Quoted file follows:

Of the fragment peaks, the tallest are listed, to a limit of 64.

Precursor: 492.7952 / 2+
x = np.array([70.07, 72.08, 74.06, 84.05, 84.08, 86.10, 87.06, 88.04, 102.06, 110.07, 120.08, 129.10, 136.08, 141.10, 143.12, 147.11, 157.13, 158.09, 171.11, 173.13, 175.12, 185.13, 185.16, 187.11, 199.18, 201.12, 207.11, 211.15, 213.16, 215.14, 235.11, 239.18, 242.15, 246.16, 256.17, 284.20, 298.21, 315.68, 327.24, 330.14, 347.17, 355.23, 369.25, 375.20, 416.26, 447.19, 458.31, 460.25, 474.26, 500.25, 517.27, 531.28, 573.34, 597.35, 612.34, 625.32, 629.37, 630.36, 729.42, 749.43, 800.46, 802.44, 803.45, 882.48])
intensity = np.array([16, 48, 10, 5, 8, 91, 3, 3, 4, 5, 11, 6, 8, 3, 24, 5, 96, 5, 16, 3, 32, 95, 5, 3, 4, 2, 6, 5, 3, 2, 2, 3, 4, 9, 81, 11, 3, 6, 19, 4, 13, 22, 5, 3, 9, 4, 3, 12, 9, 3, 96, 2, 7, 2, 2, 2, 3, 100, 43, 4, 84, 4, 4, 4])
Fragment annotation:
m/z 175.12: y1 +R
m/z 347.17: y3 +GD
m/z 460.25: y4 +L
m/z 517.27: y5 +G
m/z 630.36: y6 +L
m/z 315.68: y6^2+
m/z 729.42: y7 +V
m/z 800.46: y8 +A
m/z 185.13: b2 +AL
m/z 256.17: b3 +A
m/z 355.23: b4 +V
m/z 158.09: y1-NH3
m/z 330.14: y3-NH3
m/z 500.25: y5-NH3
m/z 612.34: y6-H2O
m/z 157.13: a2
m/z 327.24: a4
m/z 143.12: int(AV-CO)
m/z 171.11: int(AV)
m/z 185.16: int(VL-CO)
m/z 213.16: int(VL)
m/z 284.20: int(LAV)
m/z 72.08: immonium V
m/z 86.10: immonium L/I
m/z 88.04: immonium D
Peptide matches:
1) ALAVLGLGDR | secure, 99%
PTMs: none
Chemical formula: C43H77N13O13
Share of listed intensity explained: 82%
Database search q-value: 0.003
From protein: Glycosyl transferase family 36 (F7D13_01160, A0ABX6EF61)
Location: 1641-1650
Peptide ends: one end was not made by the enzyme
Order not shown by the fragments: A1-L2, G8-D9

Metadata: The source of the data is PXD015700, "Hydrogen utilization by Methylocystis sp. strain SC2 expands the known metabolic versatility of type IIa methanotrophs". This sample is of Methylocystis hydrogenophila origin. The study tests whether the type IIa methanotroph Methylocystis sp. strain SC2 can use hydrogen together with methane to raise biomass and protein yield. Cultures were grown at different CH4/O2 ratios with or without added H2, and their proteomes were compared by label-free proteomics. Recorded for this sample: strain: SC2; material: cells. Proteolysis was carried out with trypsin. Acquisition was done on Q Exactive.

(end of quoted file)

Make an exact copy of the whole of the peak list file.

Of the fragment peaks, the tallest are listed, to a limit of 64.

Precursor: 492.7952 / 2+
x = np.array([70.07, 72.08, 74.06, 84.05, 84.08, 86.10, 87.06, 88.04, 102.06, 110.07, 120.08, 129.10, 136.08, 141.10, 143.12, 147.11, 157.13, 158.09, 171.11, 173.13, 175.12, 185.13, 185.16, 187.11, 199.18, 201.12, 207.11, 211.15, 213.16, 215.14, 235.11, 239.18, 242.15, 246.16, 256.17, 284.20, 298.21, 315.68, 327.24, 330.14, 347.17, 355.23, 369.25, 375.20, 416.26, 447.19, 458.31, 460.25, 474.26, 500.25, 517.27, 531.28, 573.34, 597.35, 612.34, 625.32, 629.37, 630.36, 729.42, 749.43, 800.46, 802.44, 803.45, 882.48])
intensity = np.array([16, 48, 10, 5, 8, 91, 3, 3, 4, 5, 11, 6, 8, 3, 24, 5, 96, 5, 16, 3, 32, 95, 5, 3, 4, 2, 6, 5, 3, 2, 2, 3, 4, 9, 81, 11, 3, 6, 19, 4, 13, 22, 5, 3, 9, 4, 3, 12, 9, 3, 96, 2, 7, 2, 2, 2, 3, 100, 43, 4, 84, 4, 4, 4])
Fragment annotation:
m/z 175.12: y1 +R
m/z 347.17: y3 +GD
m/z 460.25: y4 +L
m/z 517.27: y5 +G
m/z 630.36: y6 +L
m/z 315.68: y6^2+
m/z 729.42: y7 +V
m/z 800.46: y8 +A
m/z 185.13: b2 +AL
m/z 256.17: b3 +A
m/z 355.23: b4 +V
m/z 158.09: y1-NH3
m/z 330.14: y3-NH3
m/z 500.25: y5-NH3
m/z 612.34: y6-H2O
m/z 157.13: a2
m/z 327.24: a4
m/z 143.12: int(AV-CO)
m/z 171.11: int(AV)
m/z 185.16: int(VL-CO)
m/z 213.16: int(VL)
m/z 284.20: int(LAV)
m/z 72.08: immonium V
m/z 86.10: immonium L/I
m/z 88.04: immonium D
Peptide matches:
1) ALAVLGLGDR | secure, 99%
PTMs: none
Chemical formula: C43H77N13O13
Share of listed intensity explained: 82%
Database search q-value: 0.003
From protein: Glycosyl transferase family 36 (F7D13_01160, A0ABX6EF61)
Location: 1641-1650
Peptide ends: one end was not made by the enzyme
Order not shown by the fragments: A1-L2, G8-D9

Metadata: The source of the data is PXD015700, "Hydrogen utilization by Methylocystis sp. strain SC2 expands the known metabolic versatility of type IIa methanotrophs". This sample is of Methylocystis hydrogenophila origin. The study tests whether the type IIa methanotroph Methylocystis sp. strain SC2 can use hydrogen together with methane to raise biomass and protein yield. Cultures were grown at different CH4/O2 ratios with or without added H2, and their proteomes were compared by label-free proteomics. Recorded for this sample: strain: SC2; material: cells. Proteolysis was carried out with trypsin. Acquisition was done on Q Exactive.